Representations and Warranties under the CARE

What are representations and warranties?

Many contracts include terms called representations, warranties and undertakings.  The CARE is no exception.  Each of those terms have a specific meaning in the eyes of the law but, to simplify things, you can read them all as being a promise.  Therefore, under a CARE, the company and the investor will be making promises to each other.  These promises must be fully understood as, if they prove to be untrue, there could be significant consequences.

Mutual promises

The CARE has a number of ‘standard’ promises given by both the company and the investor.  These include promises that they have unconditional authority to enter into the CARE and that their entry into it will not breach any laws or documents.

These mutual promises should be uncontroversial, but it is still vital that both parties check and confirm these statements are true.  For example, if the company has previously raised money, it may have agreed that any subsequent fundraising is either prohibited (e.g. without the existing investor’s consent) or conditional on certain events (e.g. it must receive a specified level of board or shareholder approval).

Company promises

In addition to these standard mutual promises, there are important company-specific promises given for the benefit of the investor.

The company promises that, if and when the investor receives shares, those shares will be entirely and unconditionally owned by the investor.  This gives the investor comfort that they will be able to get what they really want, i.e. shares in the company.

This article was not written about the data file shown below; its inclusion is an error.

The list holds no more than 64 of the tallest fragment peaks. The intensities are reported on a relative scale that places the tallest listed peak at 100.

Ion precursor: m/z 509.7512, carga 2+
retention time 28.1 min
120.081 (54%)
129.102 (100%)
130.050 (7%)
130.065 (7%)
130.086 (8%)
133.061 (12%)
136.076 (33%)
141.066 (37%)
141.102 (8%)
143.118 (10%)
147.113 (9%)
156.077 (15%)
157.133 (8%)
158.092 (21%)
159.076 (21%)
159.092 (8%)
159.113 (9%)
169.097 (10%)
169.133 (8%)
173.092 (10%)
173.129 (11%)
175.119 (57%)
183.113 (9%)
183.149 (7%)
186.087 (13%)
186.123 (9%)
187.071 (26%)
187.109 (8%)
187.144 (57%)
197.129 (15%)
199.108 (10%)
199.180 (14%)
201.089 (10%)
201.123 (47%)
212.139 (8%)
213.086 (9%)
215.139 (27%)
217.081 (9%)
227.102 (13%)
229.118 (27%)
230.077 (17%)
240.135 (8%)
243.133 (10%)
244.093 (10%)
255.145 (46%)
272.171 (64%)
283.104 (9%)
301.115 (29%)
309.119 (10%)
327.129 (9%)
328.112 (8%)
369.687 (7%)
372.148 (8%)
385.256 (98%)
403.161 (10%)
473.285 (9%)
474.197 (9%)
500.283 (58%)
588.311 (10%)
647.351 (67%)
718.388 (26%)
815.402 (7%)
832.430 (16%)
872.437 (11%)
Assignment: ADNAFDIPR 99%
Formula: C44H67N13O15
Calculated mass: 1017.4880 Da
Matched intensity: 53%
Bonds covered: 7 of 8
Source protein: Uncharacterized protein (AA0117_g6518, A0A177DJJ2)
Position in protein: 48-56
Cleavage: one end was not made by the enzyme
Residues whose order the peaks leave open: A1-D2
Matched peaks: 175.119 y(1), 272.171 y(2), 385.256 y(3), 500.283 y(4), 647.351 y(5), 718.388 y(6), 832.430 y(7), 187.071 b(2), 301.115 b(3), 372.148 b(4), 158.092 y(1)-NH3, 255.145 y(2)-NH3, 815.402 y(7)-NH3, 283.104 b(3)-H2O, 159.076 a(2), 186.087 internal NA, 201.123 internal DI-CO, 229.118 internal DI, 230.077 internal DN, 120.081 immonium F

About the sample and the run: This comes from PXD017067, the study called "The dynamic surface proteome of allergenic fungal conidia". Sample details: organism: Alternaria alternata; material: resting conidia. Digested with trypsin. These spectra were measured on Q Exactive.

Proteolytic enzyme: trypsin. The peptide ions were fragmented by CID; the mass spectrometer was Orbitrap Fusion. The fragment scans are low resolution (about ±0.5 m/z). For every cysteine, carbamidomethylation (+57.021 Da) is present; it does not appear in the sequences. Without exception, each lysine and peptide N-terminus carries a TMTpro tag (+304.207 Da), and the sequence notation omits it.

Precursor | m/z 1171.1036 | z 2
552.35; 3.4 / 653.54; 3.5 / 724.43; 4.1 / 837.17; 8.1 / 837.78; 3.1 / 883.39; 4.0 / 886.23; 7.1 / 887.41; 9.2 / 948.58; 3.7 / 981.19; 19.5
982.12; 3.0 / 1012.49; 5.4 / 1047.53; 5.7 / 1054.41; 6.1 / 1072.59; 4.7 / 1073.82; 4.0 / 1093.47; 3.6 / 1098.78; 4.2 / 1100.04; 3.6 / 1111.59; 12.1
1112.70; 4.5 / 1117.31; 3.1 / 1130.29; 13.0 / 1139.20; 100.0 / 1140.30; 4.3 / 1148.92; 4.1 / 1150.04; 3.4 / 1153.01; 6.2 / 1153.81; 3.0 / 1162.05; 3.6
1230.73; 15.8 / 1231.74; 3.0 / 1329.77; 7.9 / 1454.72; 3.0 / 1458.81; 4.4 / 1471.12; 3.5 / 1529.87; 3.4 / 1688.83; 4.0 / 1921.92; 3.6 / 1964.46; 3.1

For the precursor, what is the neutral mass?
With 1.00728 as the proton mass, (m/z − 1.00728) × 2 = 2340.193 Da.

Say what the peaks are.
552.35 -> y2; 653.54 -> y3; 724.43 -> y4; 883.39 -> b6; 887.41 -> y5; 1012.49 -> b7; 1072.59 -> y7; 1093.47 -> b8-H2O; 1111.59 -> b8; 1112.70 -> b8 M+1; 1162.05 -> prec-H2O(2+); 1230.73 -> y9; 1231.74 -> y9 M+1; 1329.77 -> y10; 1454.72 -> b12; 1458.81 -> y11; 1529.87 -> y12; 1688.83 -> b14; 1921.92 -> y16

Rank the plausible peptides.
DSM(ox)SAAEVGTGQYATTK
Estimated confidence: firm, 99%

To confirm this, the company needs to carefully check all the rules that apply when it issues shares, including those under any laws, contracts (e.g. any shareholders’ agreement) and the company’s constitutional documents.  It’s possible, for example, that the company’s existing shareholders may have a right of first refusal over any newly issued shares and, to avoid this becoming an issue, the company may need to seek their prior consent.

The company promises that it will only use the investor’s money as set out in its business plan or budget.  This helps avoid a situation where, for example, the company raises money to create a prototype or take a product to market, but then uses that money to settle pre-existing debts or, even worse, pay dividends to the company’s shareholders.

To confirm this, the company will need to share and discuss its business plan with the investor.  If the company is very early stage, its business plan may not be excessively detailed.  A lack of detail inevitably increases the risk of an argument about whether a payment was (or was not) within the scope of the business plan.  The risk of these arguments can, however, be reduced or eliminated by being as open and honest as possible with investors, both during the CARE negotiations and after it has been signed.

What are the potential consequences?

Ultimately, if any of these promises prove untrue, this may lead to a dispute and the person who gave the false promise could face consequences.  What those consequences will be depends on a number of factors but, as a minimum, the person in the wrong will likely be responsible for the foreseeable losses and damages resulting from their untrue promise.